10 Differences Between human rights and fundamental rights

Human Rights vs Fundamental Rights

What are Human Rights?

Human rights are the basic entitlements and freedoms that all individuals possess inherently, regardless of their nationality, race, gender, religion, or any other characteristic. These rights are essential for an individual’s dignity, well-being, and overall development.

Examples of Human Rights:

  • Right to life
  • Right to freedom of speech and expression
  • Right to equality
  • Right to education
  • Right to a fair trial

Uses of Human Rights:

Human rights ensure that every individual is treated with dignity, respect, and fairness. They empower individuals to exercise their freedoms and protect them from discrimination, violence, and injustices.

What are Fundamental Rights?

Fundamental rights are specific rights granted and protected by a country’s constitution. These rights are typically enshrined in the constitution to safeguard the fundamental interests and well-being of its citizens.

Examples of Fundamental Rights:

  • Right to equality before the law
  • Right to freedom of religion
  • Right to protection against discrimination
  • Right to life, liberty, and security of person
  • Right to privacy

Uses of Fundamental Rights:

Fundamental rights ensure that citizens have certain essential freedoms and protections guaranteed by law. These rights act as a check on the powers of the government and allow individuals to live a life with dignity and equal opportunities.

Differences between Human Rights and Fundamental Rights:

Difference Area Human Rights Fundamental Rights
Origin Derived from universal principles of human dignity Granted and protected by the country’s constitution
Applicability Universal and applicable to all individuals globally Specific to a particular country or jurisdiction
Source Emerge from international treaties, conventions, and customary law Derived from the constitution and legal framework of a country
Enforceability Can be enforced internationally through various mechanisms Enforceable within the legal framework of the country
Alteration Relatively difficult to alter or amend Amendable through the constitutional amendment process
Scope Wide-ranging and cover various aspects of human life, freedom, and dignity Cover specific rights deemed fundamental to citizens of a country
Application Can be universally applied without any geographical restrictions Applies only within the jurisdiction of the country
Supremacy Have a higher moral and ethical standing Subordinate to other laws and regulations in the country
Recognition Recognized by international organizations and bodies Recognized within the legal system of a particular country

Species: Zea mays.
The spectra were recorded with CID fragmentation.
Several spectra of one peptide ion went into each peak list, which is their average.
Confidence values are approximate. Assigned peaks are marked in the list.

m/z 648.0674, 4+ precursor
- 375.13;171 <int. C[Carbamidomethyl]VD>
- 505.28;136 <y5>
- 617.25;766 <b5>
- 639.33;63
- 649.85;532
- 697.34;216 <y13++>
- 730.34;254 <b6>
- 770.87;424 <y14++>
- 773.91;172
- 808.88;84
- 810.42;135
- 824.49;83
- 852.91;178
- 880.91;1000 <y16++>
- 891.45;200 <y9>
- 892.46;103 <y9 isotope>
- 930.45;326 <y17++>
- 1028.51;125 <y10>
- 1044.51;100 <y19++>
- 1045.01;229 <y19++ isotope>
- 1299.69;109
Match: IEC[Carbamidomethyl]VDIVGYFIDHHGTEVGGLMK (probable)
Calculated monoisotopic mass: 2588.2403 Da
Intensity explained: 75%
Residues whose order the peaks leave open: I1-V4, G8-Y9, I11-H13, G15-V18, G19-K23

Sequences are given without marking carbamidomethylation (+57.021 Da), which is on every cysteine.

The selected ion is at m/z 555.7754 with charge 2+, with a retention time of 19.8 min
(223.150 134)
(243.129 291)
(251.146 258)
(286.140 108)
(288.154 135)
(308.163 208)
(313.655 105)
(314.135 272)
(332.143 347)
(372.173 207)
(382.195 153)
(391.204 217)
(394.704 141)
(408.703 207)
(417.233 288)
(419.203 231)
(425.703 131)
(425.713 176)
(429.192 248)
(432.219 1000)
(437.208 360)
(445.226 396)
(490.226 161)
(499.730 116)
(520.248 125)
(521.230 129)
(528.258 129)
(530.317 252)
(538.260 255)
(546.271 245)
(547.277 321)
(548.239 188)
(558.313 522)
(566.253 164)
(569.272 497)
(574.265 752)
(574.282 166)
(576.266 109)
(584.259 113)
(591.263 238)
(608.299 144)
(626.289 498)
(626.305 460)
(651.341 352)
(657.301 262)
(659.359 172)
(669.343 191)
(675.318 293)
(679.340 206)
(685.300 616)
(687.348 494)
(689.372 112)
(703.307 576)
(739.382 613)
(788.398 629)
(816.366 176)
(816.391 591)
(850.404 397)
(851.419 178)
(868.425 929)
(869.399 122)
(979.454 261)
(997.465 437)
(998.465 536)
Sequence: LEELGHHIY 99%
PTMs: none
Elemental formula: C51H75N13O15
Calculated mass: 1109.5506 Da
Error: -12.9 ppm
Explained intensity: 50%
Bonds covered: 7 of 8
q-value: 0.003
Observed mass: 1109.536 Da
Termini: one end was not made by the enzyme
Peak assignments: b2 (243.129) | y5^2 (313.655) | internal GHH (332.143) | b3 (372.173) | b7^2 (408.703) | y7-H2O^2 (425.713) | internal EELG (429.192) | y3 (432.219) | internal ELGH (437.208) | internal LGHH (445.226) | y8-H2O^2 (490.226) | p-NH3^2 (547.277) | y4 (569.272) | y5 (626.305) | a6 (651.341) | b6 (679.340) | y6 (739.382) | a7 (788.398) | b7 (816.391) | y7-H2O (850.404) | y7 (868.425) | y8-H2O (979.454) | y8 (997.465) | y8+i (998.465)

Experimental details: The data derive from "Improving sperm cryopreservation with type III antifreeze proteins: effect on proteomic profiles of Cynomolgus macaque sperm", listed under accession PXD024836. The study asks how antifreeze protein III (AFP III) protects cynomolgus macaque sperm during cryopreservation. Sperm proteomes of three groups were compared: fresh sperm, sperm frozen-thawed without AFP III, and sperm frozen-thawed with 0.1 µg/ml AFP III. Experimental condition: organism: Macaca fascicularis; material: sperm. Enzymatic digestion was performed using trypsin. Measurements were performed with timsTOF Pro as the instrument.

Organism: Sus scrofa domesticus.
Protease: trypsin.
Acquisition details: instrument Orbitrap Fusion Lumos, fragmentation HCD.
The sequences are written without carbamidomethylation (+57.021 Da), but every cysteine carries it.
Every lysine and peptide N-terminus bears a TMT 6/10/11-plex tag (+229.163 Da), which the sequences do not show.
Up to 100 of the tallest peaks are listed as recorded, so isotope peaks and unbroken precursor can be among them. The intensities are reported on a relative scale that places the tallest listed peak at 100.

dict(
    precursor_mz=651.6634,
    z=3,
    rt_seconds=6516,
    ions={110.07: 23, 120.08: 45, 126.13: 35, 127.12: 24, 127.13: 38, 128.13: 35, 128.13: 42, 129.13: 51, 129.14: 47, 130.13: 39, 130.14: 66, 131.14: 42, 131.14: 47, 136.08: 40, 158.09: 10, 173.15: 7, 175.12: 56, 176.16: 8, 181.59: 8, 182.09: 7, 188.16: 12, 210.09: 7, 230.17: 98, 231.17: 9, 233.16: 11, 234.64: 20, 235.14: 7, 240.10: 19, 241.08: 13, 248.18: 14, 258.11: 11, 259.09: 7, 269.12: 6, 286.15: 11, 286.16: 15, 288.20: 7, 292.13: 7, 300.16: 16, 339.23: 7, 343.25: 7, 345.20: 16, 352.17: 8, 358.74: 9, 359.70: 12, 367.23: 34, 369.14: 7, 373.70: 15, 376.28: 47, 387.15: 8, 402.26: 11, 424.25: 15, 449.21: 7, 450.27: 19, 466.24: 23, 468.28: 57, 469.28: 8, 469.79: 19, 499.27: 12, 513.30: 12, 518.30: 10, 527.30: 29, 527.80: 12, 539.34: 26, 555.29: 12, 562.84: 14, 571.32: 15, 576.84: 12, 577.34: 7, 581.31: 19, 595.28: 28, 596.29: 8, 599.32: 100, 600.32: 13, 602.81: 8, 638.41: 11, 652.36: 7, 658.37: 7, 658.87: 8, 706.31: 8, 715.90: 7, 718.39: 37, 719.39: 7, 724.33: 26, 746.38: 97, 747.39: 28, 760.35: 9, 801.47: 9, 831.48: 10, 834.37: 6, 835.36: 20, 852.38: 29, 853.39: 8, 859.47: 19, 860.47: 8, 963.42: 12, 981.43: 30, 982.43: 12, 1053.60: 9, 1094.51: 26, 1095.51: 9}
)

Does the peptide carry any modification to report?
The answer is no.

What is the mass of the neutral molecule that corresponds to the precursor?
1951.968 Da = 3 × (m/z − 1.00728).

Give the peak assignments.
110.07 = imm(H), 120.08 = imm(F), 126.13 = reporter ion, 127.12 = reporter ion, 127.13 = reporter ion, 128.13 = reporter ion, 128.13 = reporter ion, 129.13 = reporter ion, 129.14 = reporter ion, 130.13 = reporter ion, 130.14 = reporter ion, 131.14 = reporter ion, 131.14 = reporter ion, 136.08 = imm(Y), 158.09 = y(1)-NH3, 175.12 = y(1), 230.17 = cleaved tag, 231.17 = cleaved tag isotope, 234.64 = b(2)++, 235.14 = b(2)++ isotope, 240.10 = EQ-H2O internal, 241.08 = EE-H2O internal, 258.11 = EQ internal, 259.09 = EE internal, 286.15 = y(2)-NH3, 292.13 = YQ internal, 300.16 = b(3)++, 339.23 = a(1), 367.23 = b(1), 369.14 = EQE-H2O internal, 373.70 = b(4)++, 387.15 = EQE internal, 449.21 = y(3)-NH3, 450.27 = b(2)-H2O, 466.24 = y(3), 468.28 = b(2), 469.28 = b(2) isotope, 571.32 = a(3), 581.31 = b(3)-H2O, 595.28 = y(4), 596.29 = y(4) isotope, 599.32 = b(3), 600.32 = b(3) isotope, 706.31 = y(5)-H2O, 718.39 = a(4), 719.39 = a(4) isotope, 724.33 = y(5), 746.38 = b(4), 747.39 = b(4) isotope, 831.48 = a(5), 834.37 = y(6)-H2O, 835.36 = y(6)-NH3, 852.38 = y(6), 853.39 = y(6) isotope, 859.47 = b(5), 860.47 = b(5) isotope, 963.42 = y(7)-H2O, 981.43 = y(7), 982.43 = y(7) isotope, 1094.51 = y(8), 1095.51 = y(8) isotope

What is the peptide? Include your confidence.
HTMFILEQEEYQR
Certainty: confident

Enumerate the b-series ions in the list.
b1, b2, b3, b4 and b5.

Interpretation Interpreted broadly to protect the inherent rights and freedoms of individuals Can be narrowly interpreted within the legal context of a specific country


In summary, human rights and fundamental rights share a common objective of safeguarding the rights and well-being of individuals. However, they differ in terms of their origin, applicability, enforceability, alteration process, scope, and interpretation. Human rights have a broader international context, while fundamental rights are specific to a country. Understanding these differences helps in comprehending the legal framework and protection of rights within different contexts.

People Also Ask:

Q: What is the importance of human rights?

A: Human rights are crucial for protecting individuals from discrimination, ensuring equal opportunities, and promoting social justice and peace.

Q: Are human rights and fundamental rights the same?

A: While they share a common objective, human rights are more universal and international, whereas fundamental rights are specific to a country’s legal system.

Q: Can fundamental rights be limited?

A: Yes, fundamental rights can be limited or regulated under certain circumstances, such as national security, public order, or protection of other individuals’ rights.

Q: Can human rights be violated?

A: Unfortunately, human rights can be violated, both by state and non-state actors. The protection and promotion of human rights require collective efforts and engagement.

Q: Who is responsible for protecting human rights?

A: Protecting human rights is a shared responsibility of governments, international organizations, civil society, and individuals. It requires cooperation and adherence to international human rights standards.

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